Retracing Brighton by The Capture Collective
Published on 19 July 2017
A Photoworks Photography Club Showcase
15 July - 10 Sept 2017
Brighton Museum & Art Gallery
Young people’s photography inspired by Constable to be displayed at Brighton Museum & Art Gallery.
The Capture Collective are members of Photoworks’ Photography Club, a Photoworks initiative enabling local 13-16 year olds to meet regularly, develop their camera skills, produce photographs for a display and gain an Arts Award certificate.
This year, the club has collaborated with Brighton’s Royal Pavilion & Museums. Inspired by its Constable and Brighton exhibition, the young people have retraced the artist’s steps and explored the local landscape painted by Constable almost 200 years ago.
The sessions kicked off with the young people making camera obscuras from cardboard boxes and magnifying glasses, and taking them into the Pavilion Garden to see how a camera works in its simplest form.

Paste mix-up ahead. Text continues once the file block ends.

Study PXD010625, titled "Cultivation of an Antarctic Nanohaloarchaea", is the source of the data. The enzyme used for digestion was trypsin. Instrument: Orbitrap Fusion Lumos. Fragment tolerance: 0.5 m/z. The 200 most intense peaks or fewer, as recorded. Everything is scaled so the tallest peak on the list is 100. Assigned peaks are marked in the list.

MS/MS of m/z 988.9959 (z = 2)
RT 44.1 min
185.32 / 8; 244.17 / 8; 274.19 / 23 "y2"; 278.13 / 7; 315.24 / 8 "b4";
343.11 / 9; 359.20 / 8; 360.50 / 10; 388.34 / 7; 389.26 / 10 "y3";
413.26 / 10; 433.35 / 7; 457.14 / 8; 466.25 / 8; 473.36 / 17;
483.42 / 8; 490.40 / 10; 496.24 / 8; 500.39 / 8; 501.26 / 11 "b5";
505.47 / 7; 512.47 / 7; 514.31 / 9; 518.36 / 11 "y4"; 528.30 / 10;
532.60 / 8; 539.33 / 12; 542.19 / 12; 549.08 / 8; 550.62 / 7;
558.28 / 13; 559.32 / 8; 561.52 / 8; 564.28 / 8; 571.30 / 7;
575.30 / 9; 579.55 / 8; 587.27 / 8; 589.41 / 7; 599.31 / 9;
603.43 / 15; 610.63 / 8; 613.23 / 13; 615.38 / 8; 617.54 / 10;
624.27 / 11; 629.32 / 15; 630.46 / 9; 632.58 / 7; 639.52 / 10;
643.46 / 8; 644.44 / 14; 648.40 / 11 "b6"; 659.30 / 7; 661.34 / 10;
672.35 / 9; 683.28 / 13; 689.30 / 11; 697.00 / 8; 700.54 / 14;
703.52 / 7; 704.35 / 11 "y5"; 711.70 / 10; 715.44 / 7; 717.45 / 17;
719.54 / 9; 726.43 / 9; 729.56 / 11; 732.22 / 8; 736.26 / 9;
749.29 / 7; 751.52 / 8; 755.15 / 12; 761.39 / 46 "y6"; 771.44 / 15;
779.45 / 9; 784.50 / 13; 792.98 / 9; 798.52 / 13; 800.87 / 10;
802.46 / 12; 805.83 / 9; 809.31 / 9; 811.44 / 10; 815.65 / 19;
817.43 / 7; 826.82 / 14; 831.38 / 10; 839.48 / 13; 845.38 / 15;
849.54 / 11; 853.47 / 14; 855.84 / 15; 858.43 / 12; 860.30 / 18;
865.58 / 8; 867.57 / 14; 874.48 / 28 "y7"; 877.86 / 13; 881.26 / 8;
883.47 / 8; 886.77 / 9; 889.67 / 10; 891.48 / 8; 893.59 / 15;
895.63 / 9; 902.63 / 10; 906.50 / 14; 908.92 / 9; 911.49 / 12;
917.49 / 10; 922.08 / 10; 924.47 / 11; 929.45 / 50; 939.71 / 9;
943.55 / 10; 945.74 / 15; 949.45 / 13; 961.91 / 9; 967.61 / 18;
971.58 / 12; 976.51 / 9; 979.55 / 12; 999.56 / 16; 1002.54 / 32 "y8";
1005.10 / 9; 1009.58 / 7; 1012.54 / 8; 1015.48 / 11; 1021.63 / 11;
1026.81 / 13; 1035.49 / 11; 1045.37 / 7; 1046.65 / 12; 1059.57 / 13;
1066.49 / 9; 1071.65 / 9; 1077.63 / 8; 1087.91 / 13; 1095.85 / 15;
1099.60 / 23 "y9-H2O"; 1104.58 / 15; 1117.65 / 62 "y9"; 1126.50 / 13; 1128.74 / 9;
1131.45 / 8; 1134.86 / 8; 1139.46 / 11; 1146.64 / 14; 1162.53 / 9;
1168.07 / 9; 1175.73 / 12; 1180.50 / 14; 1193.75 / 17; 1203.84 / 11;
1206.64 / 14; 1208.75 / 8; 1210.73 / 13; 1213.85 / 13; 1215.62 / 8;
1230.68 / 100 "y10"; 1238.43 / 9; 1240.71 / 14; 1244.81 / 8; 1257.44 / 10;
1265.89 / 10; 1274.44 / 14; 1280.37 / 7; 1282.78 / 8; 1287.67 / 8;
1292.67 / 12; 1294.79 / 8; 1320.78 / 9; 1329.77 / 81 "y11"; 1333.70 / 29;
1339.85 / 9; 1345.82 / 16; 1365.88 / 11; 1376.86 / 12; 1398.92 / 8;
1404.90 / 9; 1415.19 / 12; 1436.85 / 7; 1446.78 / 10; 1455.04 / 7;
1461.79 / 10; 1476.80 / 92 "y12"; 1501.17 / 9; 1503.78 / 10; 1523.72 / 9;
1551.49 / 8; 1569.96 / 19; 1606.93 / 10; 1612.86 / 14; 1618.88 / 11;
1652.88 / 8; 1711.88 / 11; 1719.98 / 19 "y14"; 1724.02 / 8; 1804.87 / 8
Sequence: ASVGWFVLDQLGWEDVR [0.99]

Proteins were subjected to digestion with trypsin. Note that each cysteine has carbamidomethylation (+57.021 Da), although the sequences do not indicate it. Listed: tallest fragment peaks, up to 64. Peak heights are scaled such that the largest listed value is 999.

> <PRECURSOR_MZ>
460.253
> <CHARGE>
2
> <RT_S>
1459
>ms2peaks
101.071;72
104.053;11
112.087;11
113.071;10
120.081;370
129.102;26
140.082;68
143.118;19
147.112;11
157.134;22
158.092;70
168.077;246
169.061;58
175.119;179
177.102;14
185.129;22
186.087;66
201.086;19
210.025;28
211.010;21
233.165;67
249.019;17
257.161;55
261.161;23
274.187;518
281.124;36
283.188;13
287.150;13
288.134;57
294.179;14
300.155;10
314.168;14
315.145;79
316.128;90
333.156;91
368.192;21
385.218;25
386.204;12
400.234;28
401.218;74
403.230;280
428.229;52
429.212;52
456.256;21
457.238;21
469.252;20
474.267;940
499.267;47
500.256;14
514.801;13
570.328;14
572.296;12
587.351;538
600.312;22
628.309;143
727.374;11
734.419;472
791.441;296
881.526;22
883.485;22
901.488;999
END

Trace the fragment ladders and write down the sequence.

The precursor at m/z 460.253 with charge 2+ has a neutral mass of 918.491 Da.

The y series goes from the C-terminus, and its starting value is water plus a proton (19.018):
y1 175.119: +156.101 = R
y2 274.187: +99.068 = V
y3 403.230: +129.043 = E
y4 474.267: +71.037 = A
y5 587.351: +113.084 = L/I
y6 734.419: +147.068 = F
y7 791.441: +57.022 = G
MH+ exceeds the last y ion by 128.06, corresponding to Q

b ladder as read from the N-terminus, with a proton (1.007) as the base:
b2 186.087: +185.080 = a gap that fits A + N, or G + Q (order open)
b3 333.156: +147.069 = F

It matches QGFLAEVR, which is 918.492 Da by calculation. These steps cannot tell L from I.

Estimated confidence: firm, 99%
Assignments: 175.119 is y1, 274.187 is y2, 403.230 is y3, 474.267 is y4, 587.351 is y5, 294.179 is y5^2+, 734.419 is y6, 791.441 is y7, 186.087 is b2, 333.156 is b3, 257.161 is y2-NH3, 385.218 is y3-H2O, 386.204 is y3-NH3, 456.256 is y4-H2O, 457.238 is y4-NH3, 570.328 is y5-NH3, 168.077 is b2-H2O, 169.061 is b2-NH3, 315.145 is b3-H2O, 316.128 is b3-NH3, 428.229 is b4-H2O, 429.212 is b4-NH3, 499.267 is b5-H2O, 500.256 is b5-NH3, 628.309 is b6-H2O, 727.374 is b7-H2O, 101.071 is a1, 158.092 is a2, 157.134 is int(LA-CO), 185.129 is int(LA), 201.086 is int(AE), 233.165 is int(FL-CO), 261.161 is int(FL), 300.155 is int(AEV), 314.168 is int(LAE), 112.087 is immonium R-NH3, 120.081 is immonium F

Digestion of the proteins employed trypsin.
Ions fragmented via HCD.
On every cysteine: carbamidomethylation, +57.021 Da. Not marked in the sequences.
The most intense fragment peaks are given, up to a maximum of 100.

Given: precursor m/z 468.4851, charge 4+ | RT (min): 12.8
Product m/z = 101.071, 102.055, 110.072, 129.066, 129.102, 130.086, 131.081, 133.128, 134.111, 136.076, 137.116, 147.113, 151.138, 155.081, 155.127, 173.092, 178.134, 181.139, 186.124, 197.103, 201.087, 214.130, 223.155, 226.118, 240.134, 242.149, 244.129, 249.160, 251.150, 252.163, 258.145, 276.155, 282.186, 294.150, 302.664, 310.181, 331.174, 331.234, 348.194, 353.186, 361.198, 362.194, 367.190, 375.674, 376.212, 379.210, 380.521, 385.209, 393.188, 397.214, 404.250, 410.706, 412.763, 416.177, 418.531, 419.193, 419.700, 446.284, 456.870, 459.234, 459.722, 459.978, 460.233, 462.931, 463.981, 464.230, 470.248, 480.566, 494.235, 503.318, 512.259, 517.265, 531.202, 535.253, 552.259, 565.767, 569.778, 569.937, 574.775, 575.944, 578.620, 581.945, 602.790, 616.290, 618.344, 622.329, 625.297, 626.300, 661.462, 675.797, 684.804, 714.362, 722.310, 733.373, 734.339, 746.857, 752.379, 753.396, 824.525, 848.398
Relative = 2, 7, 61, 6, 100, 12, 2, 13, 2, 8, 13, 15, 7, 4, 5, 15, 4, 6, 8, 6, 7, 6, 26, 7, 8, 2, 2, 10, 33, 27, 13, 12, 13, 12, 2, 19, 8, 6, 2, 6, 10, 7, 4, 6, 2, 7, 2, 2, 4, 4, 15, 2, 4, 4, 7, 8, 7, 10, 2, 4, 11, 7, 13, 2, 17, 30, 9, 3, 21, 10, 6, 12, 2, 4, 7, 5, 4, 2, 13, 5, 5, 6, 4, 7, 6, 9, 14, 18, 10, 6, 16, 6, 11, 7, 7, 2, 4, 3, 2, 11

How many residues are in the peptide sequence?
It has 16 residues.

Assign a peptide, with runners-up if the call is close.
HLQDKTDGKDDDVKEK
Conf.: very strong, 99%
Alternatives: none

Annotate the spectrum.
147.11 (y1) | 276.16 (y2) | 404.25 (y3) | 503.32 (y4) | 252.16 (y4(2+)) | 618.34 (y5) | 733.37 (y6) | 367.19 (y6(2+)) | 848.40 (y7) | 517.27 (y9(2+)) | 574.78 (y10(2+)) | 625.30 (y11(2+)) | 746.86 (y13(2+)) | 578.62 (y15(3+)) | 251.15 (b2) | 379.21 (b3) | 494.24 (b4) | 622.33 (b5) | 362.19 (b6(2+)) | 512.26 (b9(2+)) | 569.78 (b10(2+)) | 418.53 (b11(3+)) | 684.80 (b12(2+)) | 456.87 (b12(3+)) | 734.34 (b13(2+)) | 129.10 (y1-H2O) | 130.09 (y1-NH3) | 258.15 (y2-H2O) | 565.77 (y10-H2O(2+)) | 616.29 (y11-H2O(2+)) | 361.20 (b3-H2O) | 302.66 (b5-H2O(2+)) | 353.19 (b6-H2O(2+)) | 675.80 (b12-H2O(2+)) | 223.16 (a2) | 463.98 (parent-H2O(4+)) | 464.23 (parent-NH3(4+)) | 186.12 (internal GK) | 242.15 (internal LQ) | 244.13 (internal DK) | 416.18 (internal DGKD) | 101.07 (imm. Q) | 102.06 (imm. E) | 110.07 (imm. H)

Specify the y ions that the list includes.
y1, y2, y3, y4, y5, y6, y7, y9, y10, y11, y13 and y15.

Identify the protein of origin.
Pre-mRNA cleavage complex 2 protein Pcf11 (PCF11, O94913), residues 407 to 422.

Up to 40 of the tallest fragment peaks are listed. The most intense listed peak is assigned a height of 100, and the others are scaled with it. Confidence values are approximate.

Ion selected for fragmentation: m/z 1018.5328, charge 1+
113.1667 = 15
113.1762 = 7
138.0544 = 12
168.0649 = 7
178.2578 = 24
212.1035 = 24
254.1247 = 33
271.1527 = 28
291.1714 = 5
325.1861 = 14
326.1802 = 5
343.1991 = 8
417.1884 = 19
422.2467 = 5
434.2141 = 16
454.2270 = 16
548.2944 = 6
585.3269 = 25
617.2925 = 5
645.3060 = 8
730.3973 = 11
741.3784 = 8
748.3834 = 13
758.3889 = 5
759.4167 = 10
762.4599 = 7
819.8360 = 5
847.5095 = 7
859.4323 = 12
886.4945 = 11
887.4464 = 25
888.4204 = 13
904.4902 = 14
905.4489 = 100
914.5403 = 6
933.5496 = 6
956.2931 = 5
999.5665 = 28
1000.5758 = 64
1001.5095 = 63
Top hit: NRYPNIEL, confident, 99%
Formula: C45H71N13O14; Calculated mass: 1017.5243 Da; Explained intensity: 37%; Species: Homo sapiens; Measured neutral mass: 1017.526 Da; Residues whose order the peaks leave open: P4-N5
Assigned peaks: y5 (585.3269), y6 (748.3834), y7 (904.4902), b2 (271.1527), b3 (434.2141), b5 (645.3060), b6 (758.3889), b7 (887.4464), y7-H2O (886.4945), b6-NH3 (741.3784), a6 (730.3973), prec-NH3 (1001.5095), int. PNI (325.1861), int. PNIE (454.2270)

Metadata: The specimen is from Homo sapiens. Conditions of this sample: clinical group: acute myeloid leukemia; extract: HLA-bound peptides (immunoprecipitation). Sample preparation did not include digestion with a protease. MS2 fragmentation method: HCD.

Following Constable’s footsteps, the group then took their cameras to the streets of Brighton, Rottingdean Windmill, Saint Ann’s Well Gardens, Devil’s Dyke and the beaches around the former Chain Pier.
The group made sun-prints as a way of looking closely at form, and, taking a similar approach to Constable, collected objects on their walks such as driftwood, stones, seaweed and plants to photograph in the studio.
Back at the museum, the young people projected their images onto the studio wall and discussed how they achieved their best shots.
Betty, aged 13, from the collective says
“Taking part has made me look at my city in a whole new way. It’s been great fun and I’m hoping to make much more photography in the future.”
Photoworks Learning and Engagement Curator, Juliette Buss, says
“Working with The Capture Collective and the team at Brighton Museum & Art Gallery has been hugely inspiring for all involved. We hope visitors will find the exhibition and this fresh look at our city similarly inspirational.”
Visitors can see The Capture Collective’s photography displayed on the museum’s South Balcony from 15 July.